Sorry, meant to say mathematically. But I'll settle for inherently.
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  23. #63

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    Quote Originally Posted by н-υ-п-т-ε-я View Post
    If you can afford a slow cooker prep time would be minimal!

    Aren't slow cookers popular in the US?



    a chevy would be Taho a GMC would be Yukon.
    Summer can't see past the "zero emissions" of his Tesla. And his arugula in the morning.

    I eat a clif bar for breakfast.
    Quote Originally Posted by Mod Dark Tower View Post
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    Quote Originally Posted by The Blazin1 View Post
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  24. #64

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    Quote Originally Posted by н-υ-п-т-ε-я View Post
    If you can afford a slow cooker prep time would be minimal!

    Aren't slow cookers popular in the US?



    a chevy would be Taho a GMC would be Yukon.
    They're the same company, I remember the camera showing Yukon, but this is from memory from watching the local news a few nights ago.

  25. #65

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    Quote Originally Posted by н-υ-п-т-ε-я View Post
    If you can afford a slow cooker prep time would be minimal!

    Aren't slow cookers popular in the US?



    a chevy would be Taho a GMC would be Yukon.
    Yeah, drive congrats are popular too. Which would reduce the carb cost for the most part. Not to mention, rice cooked keep rice fresh for up to three days. It was nice to always have warm rice on hand in my Korean home.
    Quote Originally Posted by Mod Dark Tower View Post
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  26. #66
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    I just go to Costco and Sam's depending on my fiance and mines needs. We eat fairly reasonable unless she makes me cook her something fancy. We try very hard to eat balanced meals. I've given up on fruit to be honest (It always goes bad >.<). We only consume fruit through either V8 or Bothouse juices which are actually a fantastic substitute for the real deal. I try to stick to 93% - 97% Lean beef or chicken. Only whole grains for carbs. Anyone tried the pasta made with vegetables? Thats what we try and stick to with a pesto sauce or tomato basil.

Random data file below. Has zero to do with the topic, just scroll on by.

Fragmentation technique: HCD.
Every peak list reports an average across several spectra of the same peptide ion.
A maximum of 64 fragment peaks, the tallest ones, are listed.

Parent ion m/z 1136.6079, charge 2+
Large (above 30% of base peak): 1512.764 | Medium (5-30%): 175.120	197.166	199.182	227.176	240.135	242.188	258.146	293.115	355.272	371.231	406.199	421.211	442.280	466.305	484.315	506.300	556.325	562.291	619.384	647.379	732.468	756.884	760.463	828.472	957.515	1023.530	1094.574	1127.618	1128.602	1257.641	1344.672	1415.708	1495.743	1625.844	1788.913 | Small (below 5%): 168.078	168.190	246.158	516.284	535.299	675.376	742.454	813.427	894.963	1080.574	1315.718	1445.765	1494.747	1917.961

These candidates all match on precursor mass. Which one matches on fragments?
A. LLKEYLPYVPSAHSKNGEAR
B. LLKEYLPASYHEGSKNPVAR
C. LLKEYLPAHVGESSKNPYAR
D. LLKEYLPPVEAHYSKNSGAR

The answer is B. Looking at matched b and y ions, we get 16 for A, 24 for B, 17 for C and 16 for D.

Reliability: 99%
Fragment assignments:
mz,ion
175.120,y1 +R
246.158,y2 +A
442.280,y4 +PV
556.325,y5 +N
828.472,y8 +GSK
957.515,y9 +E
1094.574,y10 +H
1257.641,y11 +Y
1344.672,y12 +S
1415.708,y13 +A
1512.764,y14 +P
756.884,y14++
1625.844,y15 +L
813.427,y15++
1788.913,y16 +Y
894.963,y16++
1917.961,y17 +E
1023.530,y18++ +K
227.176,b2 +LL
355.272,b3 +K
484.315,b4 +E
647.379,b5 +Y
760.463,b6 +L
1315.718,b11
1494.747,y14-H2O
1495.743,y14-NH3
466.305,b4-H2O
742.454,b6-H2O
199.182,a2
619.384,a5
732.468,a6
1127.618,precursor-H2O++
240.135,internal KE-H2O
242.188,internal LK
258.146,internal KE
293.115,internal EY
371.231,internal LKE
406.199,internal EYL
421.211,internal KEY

Something about how I am

  27. #67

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    Quote Originally Posted by Tineren View Post
    In general the "facts" about the dangers of artificial sweeteners have a truth truth level usually associated with anti-vaxxers.
    Are you saying people who think artificial sweeteners are bad are in the same thought process that vaccines cause Autism?

    Quote Originally Posted by Rokchick View Post
    Heh. Yes. How many of you EVER eat fast food? Why? If it is so easy and cheap to make better food yourself, why would any of you EVER have fast food? That is pretty much the same as why anyone does. It's quick, cheap and convenient. If you grow up as it as a main source of food it becomes a social conditioning issue. Those golden arches adds work. As do the happy meals. So if you want to change things, you have to either stop the advertising (yeah, right, in capitalism is king country? I doubt it) or try to counteract it. That costs money.

    Just as an aside, We seem to be running anti-fast food adds here at the moment. Interestingly it annoys my thin sons no end. I wonder if it will have any effect.
    I eat Taco Bell once a month. Mainly to eat the lovely abominations of Dorito Tacos or the Crispy Chicken shell taco.

    Quote Originally Posted by Lurk View Post